Blippy, which was hyped up to a $46.2 million valuation back in 2010 before the world realized that almost nobody wanted a dedicated network for sharing and viewing each others’ purchases. Well, guess what? Someone’s trying a Blippy-like thing again — this time, in the form of a new app called Vota, which automatically records your credit card purchases and the places you visit so you can share them with friends or family, or view them privately for your own reference.
As a byproduct of this data collection, you may spot credit card fraud or other errant charges, too, or just get a handle on your spending.
Optimal Blue is proud to recognize enterprise SaaS digital mortgage solution leader, Capsilon, as its first strategic partner to complete certification with the highly anticipated Pipeline & Lock Management APIs. By debuting these innovative system-to-system API interfaces in the mortgage industry, Optimal Blue has enabled Capsilon’s digital mortgage platform to fully support the creation, management, registration, and locking of first-lien mortgages instantaneously with Optimal Blue. As a result of this advanced integration, a completed application and pre-approval are done in half the time of the traditional back-and-forth processes, empowering loan officers to be more competitive in today’s purchase market and win more business from real estate agents.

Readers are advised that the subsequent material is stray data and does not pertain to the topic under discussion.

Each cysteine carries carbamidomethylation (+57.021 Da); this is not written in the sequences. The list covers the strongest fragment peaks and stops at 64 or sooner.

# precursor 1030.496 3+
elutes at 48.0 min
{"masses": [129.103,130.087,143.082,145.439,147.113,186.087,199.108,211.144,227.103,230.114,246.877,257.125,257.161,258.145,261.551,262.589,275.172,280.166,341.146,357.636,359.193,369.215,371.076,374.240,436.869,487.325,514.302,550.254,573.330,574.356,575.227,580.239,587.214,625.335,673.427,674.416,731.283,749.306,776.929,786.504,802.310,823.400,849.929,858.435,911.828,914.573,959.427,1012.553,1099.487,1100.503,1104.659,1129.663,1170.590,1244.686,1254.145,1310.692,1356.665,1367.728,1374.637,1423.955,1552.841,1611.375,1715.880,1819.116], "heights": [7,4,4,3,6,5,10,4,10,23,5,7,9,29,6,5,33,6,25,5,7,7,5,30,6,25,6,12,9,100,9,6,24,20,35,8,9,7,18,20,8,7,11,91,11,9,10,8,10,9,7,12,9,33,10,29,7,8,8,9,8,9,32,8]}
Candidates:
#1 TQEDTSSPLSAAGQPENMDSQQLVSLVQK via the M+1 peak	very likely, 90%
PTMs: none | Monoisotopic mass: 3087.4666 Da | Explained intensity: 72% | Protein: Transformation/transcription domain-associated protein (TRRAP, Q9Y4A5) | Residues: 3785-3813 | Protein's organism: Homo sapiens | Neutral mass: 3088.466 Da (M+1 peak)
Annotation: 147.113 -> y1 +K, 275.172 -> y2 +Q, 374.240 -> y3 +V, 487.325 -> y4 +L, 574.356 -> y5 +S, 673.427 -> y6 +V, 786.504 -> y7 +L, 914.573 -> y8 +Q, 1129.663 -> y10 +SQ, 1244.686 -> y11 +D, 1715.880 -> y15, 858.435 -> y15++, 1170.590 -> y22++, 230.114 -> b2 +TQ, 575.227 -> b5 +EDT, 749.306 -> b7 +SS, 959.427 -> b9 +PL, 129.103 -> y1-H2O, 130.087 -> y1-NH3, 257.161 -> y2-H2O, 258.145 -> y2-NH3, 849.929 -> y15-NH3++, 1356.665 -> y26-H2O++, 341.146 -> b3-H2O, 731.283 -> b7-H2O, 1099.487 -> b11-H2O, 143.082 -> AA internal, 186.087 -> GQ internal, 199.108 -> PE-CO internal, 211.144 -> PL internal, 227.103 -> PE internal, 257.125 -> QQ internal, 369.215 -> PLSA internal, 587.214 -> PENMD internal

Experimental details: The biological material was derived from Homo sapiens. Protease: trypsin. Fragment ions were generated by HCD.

The company on Monday announced the creation of Accelerate, a new initiative to drive growth at scale for the fast-evolving fintech industry, reflecting the company’s ongoing commitment to this sector.
Designed to operate alongside its successful Start Path program, Accelerate will broaden Mastercard’s engagement with the payment fintech community including the next generation of digital banks.
TruFin, the AIM listed fintech lender and payments provider, has released its first set of annual results following on from its public listing back in February. The numbers show a 7.67 per cent uptick in its valuation of its stake in p2p lender Zopa in 2017.